If you're in the area for not too long, you can take prophylaxis (antimalarials), but don't take it for more than a couple of months, it is not good for your liver. I lived in heavily infested areas for many years without contracting it despite being stung many times and not taking prohylaxsis, so don't overreact on the risk of getting it. Nevertheless, if you do get it it is a serious disease. When I got it in the Democratic Republic of the Congo it put me in the hospital for a week, and in earlier times would have killed me.
The trick is to act fast, before the parasites have multiplied. My case was bad because I was at home in Europe
in a country I had just moved to, and it happened to strike with the first symptoms on Friday afternoon. By the time I had registered on the national health service
and had my doctor's appointment it was Tuesday morning... At least the diagnosis was easy.
If at all possible, carry a couple pf boxes of Coartem with you. This the way our African doctor treated us on our mine site, and these guys know much more about malaria than most in the West (if they're good of course). It is a 3 day course you take at the onset of typical malarial symptoms. Very little side effects, and very effective at killing it before it has begun. People who had malaria hardly missed a day at work.
If taking prophylaxis such as malerone or mefliam, beware of the side effects and experiment
what works for you. Mefliam (formerly Lariam) works very well for me but for others is almost worse than the disease. For malerone, I get severe dehydration symptoms and I stopped taking it whilst on holiday this year. Others don't have that problem.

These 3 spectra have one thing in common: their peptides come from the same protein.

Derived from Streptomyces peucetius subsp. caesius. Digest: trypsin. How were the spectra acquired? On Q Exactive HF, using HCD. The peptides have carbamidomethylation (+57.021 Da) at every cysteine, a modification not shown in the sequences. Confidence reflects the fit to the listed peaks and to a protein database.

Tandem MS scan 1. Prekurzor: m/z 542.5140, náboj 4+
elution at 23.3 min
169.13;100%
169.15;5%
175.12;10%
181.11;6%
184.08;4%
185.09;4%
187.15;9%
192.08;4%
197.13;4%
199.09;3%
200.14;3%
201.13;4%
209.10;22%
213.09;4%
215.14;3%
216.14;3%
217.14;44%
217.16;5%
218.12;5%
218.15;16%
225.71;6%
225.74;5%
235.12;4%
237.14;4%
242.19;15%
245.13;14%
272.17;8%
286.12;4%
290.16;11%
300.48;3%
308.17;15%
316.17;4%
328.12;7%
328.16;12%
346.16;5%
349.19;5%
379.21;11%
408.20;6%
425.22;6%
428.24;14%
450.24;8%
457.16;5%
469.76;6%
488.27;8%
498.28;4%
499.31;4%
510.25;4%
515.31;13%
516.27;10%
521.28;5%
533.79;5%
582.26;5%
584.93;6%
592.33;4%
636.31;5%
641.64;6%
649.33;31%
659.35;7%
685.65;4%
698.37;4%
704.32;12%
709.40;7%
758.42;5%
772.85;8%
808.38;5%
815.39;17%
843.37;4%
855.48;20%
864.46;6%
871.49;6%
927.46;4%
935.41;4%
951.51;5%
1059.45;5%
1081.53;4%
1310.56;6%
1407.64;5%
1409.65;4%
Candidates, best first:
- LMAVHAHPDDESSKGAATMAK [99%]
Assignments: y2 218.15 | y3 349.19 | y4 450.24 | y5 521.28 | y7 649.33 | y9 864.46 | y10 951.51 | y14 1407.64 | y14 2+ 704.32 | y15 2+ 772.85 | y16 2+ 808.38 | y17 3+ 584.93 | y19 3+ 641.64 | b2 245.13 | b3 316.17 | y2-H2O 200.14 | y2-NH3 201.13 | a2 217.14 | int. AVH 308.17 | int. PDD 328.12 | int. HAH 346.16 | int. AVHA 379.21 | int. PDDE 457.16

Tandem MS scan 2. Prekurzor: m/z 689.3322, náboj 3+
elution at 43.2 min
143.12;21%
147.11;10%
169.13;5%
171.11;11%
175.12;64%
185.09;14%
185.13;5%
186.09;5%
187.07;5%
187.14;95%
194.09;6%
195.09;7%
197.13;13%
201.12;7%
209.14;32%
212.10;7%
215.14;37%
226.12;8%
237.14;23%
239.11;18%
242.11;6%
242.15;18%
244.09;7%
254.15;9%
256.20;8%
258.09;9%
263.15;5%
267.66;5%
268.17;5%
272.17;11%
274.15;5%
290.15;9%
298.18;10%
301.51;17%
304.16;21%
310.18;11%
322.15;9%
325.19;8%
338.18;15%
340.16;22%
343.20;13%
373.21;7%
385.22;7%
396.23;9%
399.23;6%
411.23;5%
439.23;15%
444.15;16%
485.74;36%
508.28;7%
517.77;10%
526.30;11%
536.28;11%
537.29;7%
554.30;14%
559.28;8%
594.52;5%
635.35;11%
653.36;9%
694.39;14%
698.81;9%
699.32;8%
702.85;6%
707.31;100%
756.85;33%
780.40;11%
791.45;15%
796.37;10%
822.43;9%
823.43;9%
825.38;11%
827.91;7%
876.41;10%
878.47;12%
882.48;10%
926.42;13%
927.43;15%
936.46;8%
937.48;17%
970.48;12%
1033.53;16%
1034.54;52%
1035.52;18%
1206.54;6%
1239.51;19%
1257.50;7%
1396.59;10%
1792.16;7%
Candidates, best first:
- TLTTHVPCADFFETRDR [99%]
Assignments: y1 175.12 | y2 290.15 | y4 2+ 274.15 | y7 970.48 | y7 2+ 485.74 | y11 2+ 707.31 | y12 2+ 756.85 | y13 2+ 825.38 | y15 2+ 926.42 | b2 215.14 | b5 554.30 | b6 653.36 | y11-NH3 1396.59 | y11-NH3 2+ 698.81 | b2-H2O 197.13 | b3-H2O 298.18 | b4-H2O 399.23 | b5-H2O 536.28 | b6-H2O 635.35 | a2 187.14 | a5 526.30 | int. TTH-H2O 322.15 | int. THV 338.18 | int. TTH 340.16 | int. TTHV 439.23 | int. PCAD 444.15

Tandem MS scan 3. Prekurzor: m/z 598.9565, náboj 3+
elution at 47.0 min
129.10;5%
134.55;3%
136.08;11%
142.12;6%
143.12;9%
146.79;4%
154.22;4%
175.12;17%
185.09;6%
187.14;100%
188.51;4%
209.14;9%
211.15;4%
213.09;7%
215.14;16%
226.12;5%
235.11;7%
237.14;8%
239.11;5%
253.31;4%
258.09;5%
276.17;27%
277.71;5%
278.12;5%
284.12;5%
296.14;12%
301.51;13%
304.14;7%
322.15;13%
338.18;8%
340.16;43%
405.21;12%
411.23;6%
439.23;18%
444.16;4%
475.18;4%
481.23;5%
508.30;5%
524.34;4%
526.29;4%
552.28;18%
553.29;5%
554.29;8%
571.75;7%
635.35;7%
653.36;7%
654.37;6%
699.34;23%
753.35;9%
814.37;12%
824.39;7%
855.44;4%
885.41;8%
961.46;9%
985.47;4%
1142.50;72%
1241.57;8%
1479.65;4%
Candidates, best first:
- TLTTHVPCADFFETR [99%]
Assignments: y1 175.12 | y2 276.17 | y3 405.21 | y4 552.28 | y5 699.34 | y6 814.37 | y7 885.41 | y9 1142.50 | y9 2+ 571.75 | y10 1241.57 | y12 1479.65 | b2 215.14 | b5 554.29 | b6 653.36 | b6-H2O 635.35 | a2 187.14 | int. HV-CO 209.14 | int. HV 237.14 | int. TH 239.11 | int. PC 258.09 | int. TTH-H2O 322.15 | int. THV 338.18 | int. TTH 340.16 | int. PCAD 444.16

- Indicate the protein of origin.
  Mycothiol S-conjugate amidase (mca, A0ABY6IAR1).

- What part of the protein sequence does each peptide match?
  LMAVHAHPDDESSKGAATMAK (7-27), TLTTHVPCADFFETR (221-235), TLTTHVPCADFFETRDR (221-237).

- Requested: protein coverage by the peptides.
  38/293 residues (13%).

NOT TAKING ANYTHING IS NOT STUPID. Often it can be a wise decision not to take antimalarials, particularly if you live there for extended periods. Or sometimes you just run out. No need to panic. But be aware of the disease, know its symptoms, and act fast should you be unlucky. Cures are very effective these days.
PREVENTION IS BETTER THAN THE CURE. Wear long sleeves, long pants, and socks. Don't go out around dusk if possible. Use netting. Stay away from stagnant water
, such as puddles. Be aware that musquitoes can only be infected if they bite a carrier, so cities are worse than the countryside if they are not clean (more people = more risk), particularly because the musquitoes don't have to fly far before they find another subject. Many cities still have open sewage, this is a real malaria breeding ground.